Use this URL to cite or link to this record in EThOS: http://ethos.bl.uk/OrderDetails.do?uin=uk.bl.ethos.536258
Title: Uncertainty in transfer pricing tax rules : the role of APAs
Author: Rogers, Helen
Awarding Body: University of Warwick
Current Institution: University of Warwick
Date of Award: 2009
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Abstract:
Transfer pricing is an important issue for transnational enterprises (TNEs) seeking to comply with the different, inconsistent, tax rules of different nation states. The objective of this research is to examine the emergence of transfer pricing practice after the introduction of new tax rules in the US and the UK from the mid-1990s onwards and the issuing of the transnational OECD Transfer Pricing Guidelines in 1995. These rules require the use of the arm’s length principle, which is very broad, giving rise to considerable uncertainty as to how it should be interpreted, complied with and applied. These rules also include provision for Advance Pricing Agreements (APAs). An APA is a mechanism to provide certainty in advance of the appropriate application of the general arm’s length principle so that the relevant transfer prices will not be challenged by the tax authorities. As part of this research the APA procedure was focussed, on seeking to gain an insight into the operation of the relatively new APA process between the UK and US. The objective of this research is to gain a deeper understanding of this practice and consider how practice is helping to construct a common understanding of the rules, and vice versa. This research makes a contribution to the current literature by obtaining and analysing rich interview data from a novel combination of interviewees: elite individuals working in different organisations and different nations in the field of transfer pricing. Through this empirical work an insight is gained into the developing common understanding and practice that supplements the written rules. Building on literature that recognises the indeterminacy and ambiguity of the law and the way in which law and compliance is socially constructed, elements of the elite’s common understanding and some of the ways in which this then evolves into accepted practice are analysed, with particular reference to the APA process. The interview data indicates that in practice there is a high level of discretion, the extent of which cannot be discerned from the written rules and agreements. However, the written rules act as a form of constraint, so that this discretion is not unfettered. Also, there is a further theoretical contribution from this thesis. In addition to research on the indeterminacy of law, in seeking to understand the transfer pricing elite, theories of the professions and epistemic communities are drawn on. The application of these different theories concomitantly is new in the transfer pricing literature. The elite is identified as operating as an epistemic, trans-professional transnational community. Abbott’s (1988) theory of professions, with its emphasis on the importance of abstract knowledge, such as ambiguous transfer pricing rules, and control of that knowledge system, is extended, by identifying and analysing the use this epistemic community makes of control of the outputs of the knowledge system: privileged, bespoke agreements.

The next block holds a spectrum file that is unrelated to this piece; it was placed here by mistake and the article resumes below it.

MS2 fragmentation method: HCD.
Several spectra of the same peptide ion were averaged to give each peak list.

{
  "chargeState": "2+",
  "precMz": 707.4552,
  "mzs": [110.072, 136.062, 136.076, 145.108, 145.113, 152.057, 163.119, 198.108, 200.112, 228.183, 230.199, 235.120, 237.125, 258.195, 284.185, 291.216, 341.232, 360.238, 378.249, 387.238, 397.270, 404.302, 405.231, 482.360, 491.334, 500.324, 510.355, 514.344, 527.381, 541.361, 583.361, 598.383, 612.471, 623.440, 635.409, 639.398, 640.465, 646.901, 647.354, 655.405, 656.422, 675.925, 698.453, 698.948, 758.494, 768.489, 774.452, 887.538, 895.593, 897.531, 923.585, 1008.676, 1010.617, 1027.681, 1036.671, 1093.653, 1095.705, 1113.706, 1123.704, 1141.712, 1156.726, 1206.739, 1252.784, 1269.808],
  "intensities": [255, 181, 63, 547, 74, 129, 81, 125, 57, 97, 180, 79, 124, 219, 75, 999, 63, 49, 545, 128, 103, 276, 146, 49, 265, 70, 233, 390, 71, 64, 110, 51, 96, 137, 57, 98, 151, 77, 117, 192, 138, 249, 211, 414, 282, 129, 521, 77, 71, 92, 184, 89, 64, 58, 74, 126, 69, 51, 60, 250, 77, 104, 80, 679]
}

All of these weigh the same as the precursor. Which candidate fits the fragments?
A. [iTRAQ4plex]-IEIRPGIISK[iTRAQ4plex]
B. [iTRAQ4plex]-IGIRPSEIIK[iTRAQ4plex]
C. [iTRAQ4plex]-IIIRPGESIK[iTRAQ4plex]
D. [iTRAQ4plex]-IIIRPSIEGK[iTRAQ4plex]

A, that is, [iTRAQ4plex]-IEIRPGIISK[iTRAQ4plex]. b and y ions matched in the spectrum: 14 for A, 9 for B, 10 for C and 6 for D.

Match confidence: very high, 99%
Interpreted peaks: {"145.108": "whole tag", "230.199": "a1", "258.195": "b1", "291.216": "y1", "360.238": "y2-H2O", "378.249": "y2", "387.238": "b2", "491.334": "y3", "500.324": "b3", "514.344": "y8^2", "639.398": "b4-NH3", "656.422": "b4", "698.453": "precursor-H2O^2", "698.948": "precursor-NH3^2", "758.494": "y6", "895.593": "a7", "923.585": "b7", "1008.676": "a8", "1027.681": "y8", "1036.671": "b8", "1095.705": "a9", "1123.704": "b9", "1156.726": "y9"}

Supervisor: Not available Sponsor: Not available
Qualification Name: Thesis (Ph.D.) Qualification Level: Doctoral
EThOS ID: uk.bl.ethos.536258  DOI: Not available
Keywords: HD Industries. Land use. Labor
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